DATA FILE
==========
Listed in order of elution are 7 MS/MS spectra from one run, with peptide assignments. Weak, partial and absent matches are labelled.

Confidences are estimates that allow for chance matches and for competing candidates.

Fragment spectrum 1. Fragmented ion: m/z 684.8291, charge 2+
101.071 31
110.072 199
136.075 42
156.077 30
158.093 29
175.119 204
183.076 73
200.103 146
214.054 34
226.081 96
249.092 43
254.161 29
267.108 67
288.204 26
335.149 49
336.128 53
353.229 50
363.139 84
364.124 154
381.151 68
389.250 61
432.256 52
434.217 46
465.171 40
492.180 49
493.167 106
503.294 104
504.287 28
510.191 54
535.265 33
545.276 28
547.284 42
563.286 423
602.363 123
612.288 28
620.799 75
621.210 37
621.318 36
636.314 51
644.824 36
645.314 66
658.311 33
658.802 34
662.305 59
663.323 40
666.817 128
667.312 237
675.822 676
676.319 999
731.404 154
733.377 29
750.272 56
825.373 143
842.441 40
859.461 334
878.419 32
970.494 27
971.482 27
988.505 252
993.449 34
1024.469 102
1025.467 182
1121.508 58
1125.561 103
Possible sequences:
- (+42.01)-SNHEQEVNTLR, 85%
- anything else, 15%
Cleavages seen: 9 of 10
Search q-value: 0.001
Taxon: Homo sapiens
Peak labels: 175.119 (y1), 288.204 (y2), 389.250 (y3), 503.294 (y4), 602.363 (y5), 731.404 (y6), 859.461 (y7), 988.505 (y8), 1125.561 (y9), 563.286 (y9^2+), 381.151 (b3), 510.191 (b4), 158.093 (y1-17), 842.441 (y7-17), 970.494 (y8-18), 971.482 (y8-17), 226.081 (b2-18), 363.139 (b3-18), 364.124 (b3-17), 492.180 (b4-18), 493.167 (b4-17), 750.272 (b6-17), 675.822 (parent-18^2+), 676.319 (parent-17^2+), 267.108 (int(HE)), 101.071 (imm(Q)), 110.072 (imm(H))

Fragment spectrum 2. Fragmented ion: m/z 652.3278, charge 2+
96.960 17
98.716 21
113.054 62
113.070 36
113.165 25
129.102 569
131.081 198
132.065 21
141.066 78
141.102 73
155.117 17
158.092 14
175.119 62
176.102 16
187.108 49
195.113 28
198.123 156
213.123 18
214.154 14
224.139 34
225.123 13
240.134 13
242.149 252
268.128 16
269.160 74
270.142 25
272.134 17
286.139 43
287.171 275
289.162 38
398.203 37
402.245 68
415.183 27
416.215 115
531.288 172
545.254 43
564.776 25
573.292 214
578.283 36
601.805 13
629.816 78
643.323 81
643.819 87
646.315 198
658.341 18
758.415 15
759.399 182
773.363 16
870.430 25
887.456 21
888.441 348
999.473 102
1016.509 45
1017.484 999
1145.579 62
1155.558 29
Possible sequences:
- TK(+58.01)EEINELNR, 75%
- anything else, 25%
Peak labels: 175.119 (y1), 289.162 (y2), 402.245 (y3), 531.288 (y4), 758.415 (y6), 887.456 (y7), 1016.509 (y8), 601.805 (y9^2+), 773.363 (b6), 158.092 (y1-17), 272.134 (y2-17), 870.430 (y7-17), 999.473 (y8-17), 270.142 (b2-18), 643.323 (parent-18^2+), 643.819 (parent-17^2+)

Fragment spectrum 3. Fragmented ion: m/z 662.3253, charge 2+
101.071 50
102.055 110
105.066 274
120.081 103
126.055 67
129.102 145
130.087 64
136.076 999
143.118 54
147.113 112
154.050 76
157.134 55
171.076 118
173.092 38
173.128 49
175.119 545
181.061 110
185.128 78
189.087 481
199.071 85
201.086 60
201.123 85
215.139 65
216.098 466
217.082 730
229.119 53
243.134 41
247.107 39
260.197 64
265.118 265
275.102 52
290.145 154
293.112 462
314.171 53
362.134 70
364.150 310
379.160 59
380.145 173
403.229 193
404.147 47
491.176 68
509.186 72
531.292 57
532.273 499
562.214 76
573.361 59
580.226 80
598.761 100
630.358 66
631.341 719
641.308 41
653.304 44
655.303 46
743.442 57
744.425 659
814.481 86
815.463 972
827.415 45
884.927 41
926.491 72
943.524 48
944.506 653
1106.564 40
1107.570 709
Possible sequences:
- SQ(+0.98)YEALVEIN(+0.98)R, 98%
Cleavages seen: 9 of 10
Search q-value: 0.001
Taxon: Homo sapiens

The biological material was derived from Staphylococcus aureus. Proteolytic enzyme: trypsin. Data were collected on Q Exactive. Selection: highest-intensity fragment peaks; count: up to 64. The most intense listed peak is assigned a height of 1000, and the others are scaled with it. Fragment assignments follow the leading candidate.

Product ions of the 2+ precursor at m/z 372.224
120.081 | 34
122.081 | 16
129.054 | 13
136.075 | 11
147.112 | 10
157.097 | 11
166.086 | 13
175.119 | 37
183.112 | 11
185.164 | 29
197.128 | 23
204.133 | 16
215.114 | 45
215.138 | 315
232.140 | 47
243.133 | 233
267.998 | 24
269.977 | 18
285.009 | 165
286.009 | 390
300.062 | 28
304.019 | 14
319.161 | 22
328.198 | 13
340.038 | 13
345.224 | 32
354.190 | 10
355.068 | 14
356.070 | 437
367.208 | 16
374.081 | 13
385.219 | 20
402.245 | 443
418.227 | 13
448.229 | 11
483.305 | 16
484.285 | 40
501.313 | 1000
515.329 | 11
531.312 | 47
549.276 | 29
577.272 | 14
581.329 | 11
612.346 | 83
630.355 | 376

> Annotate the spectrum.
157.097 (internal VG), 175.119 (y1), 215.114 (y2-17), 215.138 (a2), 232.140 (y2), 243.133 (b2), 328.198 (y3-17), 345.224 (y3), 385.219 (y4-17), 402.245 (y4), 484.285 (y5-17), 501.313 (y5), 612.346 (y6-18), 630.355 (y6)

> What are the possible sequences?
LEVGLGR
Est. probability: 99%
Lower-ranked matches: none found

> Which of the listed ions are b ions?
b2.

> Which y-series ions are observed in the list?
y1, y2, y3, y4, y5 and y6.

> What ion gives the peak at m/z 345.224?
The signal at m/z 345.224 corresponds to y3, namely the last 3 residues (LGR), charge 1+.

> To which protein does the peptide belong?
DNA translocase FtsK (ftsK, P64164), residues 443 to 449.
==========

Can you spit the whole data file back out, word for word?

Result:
Listed in order of elution are 7 MS/MS spectra from one run, with peptide assignments. Weak, partial and absent matches are labelled.

Confidences are estimates that allow for chance matches and for competing candidates.

Fragment spectrum 1. Fragmented ion: m/z 684.8291, charge 2+
101.071 31
110.072 199
136.075 42
156.077 30
158.093 29
175.119 204
183.076 73
200.103 146
214.054 34
226.081 96
249.092 43
254.161 29
267.108 67
288.204 26
335.149 49
336.128 53
353.229 50
363.139 84
364.124 154
381.151 68
389.250 61
432.256 52
434.217 46
465.171 40
492.180 49
493.167 106
503.294 104
504.287 28
510.191 54
535.265 33
545.276 28
547.284 42
563.286 423
602.363 123
612.288 28
620.799 75
621.210 37
621.318 36
636.314 51
644.824 36
645.314 66
658.311 33
658.802 34
662.305 59
663.323 40
666.817 128
667.312 237
675.822 676
676.319 999
731.404 154
733.377 29
750.272 56
825.373 143
842.441 40
859.461 334
878.419 32
970.494 27
971.482 27
988.505 252
993.449 34
1024.469 102
1025.467 182
1121.508 58
1125.561 103
Possible sequences:
- (+42.01)-SNHEQEVNTLR, 85%
- anything else, 15%
Cleavages seen: 9 of 10
Search q-value: 0.001
Taxon: Homo sapiens
Peak labels: 175.119 (y1), 288.204 (y2), 389.250 (y3), 503.294 (y4), 602.363 (y5), 731.404 (y6), 859.461 (y7), 988.505 (y8), 1125.561 (y9), 563.286 (y9^2+), 381.151 (b3), 510.191 (b4), 158.093 (y1-17), 842.441 (y7-17), 970.494 (y8-18), 971.482 (y8-17), 226.081 (b2-18), 363.139 (b3-18), 364.124 (b3-17), 492.180 (b4-18), 493.167 (b4-17), 750.272 (b6-17), 675.822 (parent-18^2+), 676.319 (parent-17^2+), 267.108 (int(HE)), 101.071 (imm(Q)), 110.072 (imm(H))

Fragment spectrum 2. Fragmented ion: m/z 652.3278, charge 2+
96.960 17
98.716 21
113.054 62
113.070 36
113.165 25
129.102 569
131.081 198
132.065 21
141.066 78
141.102 73
155.117 17
158.092 14
175.119 62
176.102 16
187.108 49
195.113 28
198.123 156
213.123 18
214.154 14
224.139 34
225.123 13
240.134 13
242.149 252
268.128 16
269.160 74
270.142 25
272.134 17
286.139 43
287.171 275
289.162 38
398.203 37
402.245 68
415.183 27
416.215 115
531.288 172
545.254 43
564.776 25
573.292 214
578.283 36
601.805 13
629.816 78
643.323 81
643.819 87
646.315 198
658.341 18
758.415 15
759.399 182
773.363 16
870.430 25
887.456 21
888.441 348
999.473 102
1016.509 45
1017.484 999
1145.579 62
1155.558 29
Possible sequences:
- TK(+58.01)EEINELNR, 75%
- anything else, 25%
Peak labels: 175.119 (y1), 289.162 (y2), 402.245 (y3), 531.288 (y4), 758.415 (y6), 887.456 (y7), 1016.509 (y8), 601.805 (y9^2+), 773.363 (b6), 158.092 (y1-17), 272.134 (y2-17), 870.430 (y7-17), 999.473 (y8-17), 270.142 (b2-18), 643.323 (parent-18^2+), 643.819 (parent-17^2+)

Fragment spectrum 3. Fragmented ion: m/z 662.3253, charge 2+
101.071 50
102.055 110
105.066 274
120.081 103
126.055 67
129.102 145
130.087 64
136.076 999
143.118 54
147.113 112
154.050 76
157.134 55
171.076 118
173.092 38
173.128 49
175.119 545
181.061 110
185.128 78
189.087 481
199.071 85
201.086 60
201.123 85
215.139 65
216.098 466
217.082 730
229.119 53
243.134 41
247.107 39
260.197 64
265.118 265
275.102 52
290.145 154
293.112 462
314.171 53
362.134 70
364.150 310
379.160 59
380.145 173
403.229 193
404.147 47
491.176 68
509.186 72
531.292 57
532.273 499
562.214 76
573.361 59
580.226 80
598.761 100
630.358 66
631.341 719
641.308 41
653.304 44
655.303 46
743.442 57
744.425 659
814.481 86
815.463 972
827.415 45
884.927 41
926.491 72
943.524 48
944.506 653
1106.564 40
1107.570 709
Possible sequences:
- SQ(+0.98)YEALVEIN(+0.98)R, 98%
Cleavages seen: 9 of 10
Search q-value: 0.001
Taxon: Homo sapiens

The biological material was derived from Staphylococcus aureus. Proteolytic enzyme: trypsin. Data were collected on Q Exactive. Selection: highest-intensity fragment peaks; count: up to 64. The most intense listed peak is assigned a height of 1000, and the others are scaled with it. Fragment assignments follow the leading candidate.

Product ions of the 2+ precursor at m/z 372.224
120.081 | 34
122.081 | 16
129.054 | 13
136.075 | 11
147.112 | 10
157.097 | 11
166.086 | 13
175.119 | 37
183.112 | 11
185.164 | 29
197.128 | 23
204.133 | 16
215.114 | 45
215.138 | 315
232.140 | 47
243.133 | 233
267.998 | 24
269.977 | 18
285.009 | 165
286.009 | 390
300.062 | 28
304.019 | 14
319.161 | 22
328.198 | 13
340.038 | 13
345.224 | 32
354.190 | 10
355.068 | 14
356.070 | 437
367.208 | 16
374.081 | 13
385.219 | 20
402.245 | 443
418.227 | 13
448.229 | 11
483.305 | 16
484.285 | 40
501.313 | 1000
515.329 | 11
531.312 | 47
549.276 | 29
577.272 | 14
581.329 | 11
612.346 | 83
630.355 | 376

> Annotate the spectrum.
157.097 (internal VG), 175.119 (y1), 215.114 (y2-17), 215.138 (a2), 232.140 (y2), 243.133 (b2), 328.198 (y3-17), 345.224 (y3), 385.219 (y4-17), 402.245 (y4), 484.285 (y5-17), 501.313 (y5), 612.346 (y6-18), 630.355 (y6)

> What are the possible sequences?
LEVGLGR
Est. probability: 99%
Lower-ranked matches: none found

> Which of the listed ions are b ions?
b2.

> Which y-series ions are observed in the list?
y1, y2, y3, y4, y5 and y6.

> What ion gives the peak at m/z 345.224?
The signal at m/z 345.224 corresponds to y3, namely the last 3 residues (LGR), charge 1+.

> To which protein does the peptide belong?
DNA translocase FtsK (ftsK, P64164), residues 443 to 449.